Temra Costa is a sustainable food and farming advocate and author of Farmer Jane: Women Changing the Way We Eat. Civil Eats will feature her profiles of some of America’s women farmers and food advocates over the coming weeks.
Farmer Jane caught up with newly appointed Executive Director of People’s Grocery, Nikki Henderson, to get the inside scoop on what brought this dynamic woman to the West Coast from Brooklyn. As Executive Director, Nikki will be spending her time working to address one of the most important questions of the food movement: How can the sustainable food movement increase the health and well-being of economically disadvantaged people? In Nikki’s case, the people of West Oakland.
TC: Nikki, describe what brought you to the People’s Grocery (PG) and some of your plans for your first year as Executive Director.
NH: Food brought me to People’s Grocery. Sounds cliche, but I really believe in the profound ability of food to heal and empower communities. Because of that, I’m looking forward to my first year because of our resident-driven and opportunity-driven work. We’ve always tried to get feedback from residents, and we’ve always taken advantage of larger opportunities. So we’re planning on ramping up that work [of connecting residents with opportunities] in the next three to five years.
TC: What inspires you most about the food movement? Are there opportunities for food organizations to further their momentum with the emerging Green Economy?
NH: The food movement is a sleeping giant. The food system is so ridiculously unjust in relation to farmer’s compensation, the interests controlling farmland and seed, etc., that any movement hoping to change the situation inspires me. Food organizations should develop language and messaging about our relation to the Green Economy, because we truly do belong to it. There’s just been some debate about our ability to actually produce jobs (which is the backbone of the Green Economy, employment and industry). We must show our sophistication and understanding of these kinds of complex issues, and make space for ourselves.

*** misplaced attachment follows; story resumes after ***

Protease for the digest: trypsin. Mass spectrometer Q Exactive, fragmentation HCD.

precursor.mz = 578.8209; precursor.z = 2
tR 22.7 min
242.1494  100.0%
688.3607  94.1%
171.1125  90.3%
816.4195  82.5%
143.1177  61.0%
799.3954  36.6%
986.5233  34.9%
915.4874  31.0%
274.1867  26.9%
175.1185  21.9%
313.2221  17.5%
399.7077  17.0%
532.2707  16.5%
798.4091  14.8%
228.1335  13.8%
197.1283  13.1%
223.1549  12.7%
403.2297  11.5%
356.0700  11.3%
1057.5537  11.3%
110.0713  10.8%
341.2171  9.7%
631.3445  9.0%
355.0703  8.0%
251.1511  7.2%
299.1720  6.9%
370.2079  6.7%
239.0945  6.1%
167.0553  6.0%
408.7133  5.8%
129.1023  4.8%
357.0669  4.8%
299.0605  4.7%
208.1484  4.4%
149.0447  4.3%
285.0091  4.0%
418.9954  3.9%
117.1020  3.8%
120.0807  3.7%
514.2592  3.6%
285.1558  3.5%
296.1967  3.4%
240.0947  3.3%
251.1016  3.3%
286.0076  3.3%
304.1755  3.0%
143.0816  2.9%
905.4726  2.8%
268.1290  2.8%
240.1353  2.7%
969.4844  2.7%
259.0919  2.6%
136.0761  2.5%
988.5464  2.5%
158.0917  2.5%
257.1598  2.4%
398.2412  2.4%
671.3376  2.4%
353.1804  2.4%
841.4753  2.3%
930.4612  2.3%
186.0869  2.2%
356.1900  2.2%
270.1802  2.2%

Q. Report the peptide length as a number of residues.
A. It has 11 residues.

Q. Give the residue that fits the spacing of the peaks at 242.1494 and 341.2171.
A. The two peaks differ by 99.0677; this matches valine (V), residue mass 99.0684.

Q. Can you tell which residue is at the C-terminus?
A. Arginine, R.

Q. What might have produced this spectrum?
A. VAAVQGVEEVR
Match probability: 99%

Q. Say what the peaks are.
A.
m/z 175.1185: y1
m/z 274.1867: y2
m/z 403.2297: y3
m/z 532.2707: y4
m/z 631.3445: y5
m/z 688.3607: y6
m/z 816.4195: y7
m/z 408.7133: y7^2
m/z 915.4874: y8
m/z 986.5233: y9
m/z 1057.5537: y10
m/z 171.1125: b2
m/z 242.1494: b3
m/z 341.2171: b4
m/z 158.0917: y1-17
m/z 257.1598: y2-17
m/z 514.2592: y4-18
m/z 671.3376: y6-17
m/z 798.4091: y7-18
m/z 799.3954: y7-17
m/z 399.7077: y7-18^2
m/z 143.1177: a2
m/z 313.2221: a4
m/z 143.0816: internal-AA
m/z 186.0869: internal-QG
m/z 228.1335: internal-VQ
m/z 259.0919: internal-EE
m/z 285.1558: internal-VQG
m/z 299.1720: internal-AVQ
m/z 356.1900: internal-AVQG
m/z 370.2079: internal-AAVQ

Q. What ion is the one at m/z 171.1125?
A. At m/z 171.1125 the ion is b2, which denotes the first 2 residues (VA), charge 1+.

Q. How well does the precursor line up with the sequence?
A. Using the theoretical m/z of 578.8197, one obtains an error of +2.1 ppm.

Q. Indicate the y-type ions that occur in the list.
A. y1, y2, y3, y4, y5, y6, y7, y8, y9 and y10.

TC: What is your definition of sustainable food? Food justice?
NH: Sustainable food is food grown with care to the environment, the people eating the food, and the people growing the food. Food justice refers to the agency and ownership of a group of people around their food choices and food system.
TC: In your words, why is working with communities with limited access to fresh fruits and vegetables so critical to the future of our food?
NH: Limited access to fresh fruits and vegetables creates health problems that become serious human rights violations. The fact that people born of a particular ethnicity, in a particular location, are categorically more likely to die earlier due to diseases is a blight on this country. It’s our duty and obligation to make sure that the detrimental health impacts due to an unhealthy diet are corrected.
TC: You worked with Green for All and Slow Food prior to coming to PG; how did your career evolve to become food-focused?
NH: Before Green for All, I had a sneaking suspicion that I would end up working primarily on food-related issues. I was in the climate movement prior to and during my time at Green for All, because climate change and energy was the “sexy” issue of the day that could teach me how to interrelate social justice with mainstream issues. Once I learned those skills, and Lady Obama started putting gardens on the White House lawn, I thought it might be time to make the moment that I focused on food ‘now!’
TC: What is one of your earliest food memories? Your favorite dish?
NH: My earliest food memory is watching my foster brother stir peanut butter and jelly together in a bowl, and eat it with a spoon. I was very young, maybe three or four, but it left a lasting impression on me because I thought it was so strange! My favorite dish is any and all kinds of sushi. LOVE sushi.
TC: If you could make one political change to make our food system more sustainable, what would it be?
NH: Retract the law that made patenting life, thus seeds, a legal pursuit.
TC: As a woman, you are part of a group of dynamic, passionate, and innovative creators that are seeing more solutions than obstacles. Do you have any other thoughts that you’d like people to know about as a woman working for food justice?
NH: Any woman connected to her cultural heritage (no matter what color you are, because we all came from deep-rooted cultures a few generations back) knows that women are the carriers of life, love, and the soul of community. One of the many ways that we pass this along to future generations is through food. The grandmothers cook with the daughters who in turn cook with the granddaughters, and the stories in our food keep our communities rich and vibrant. Women, remember your heritage, remember the grandmothers. They still speak to us, and we must listen so we can heal the way food and farming work in our communities.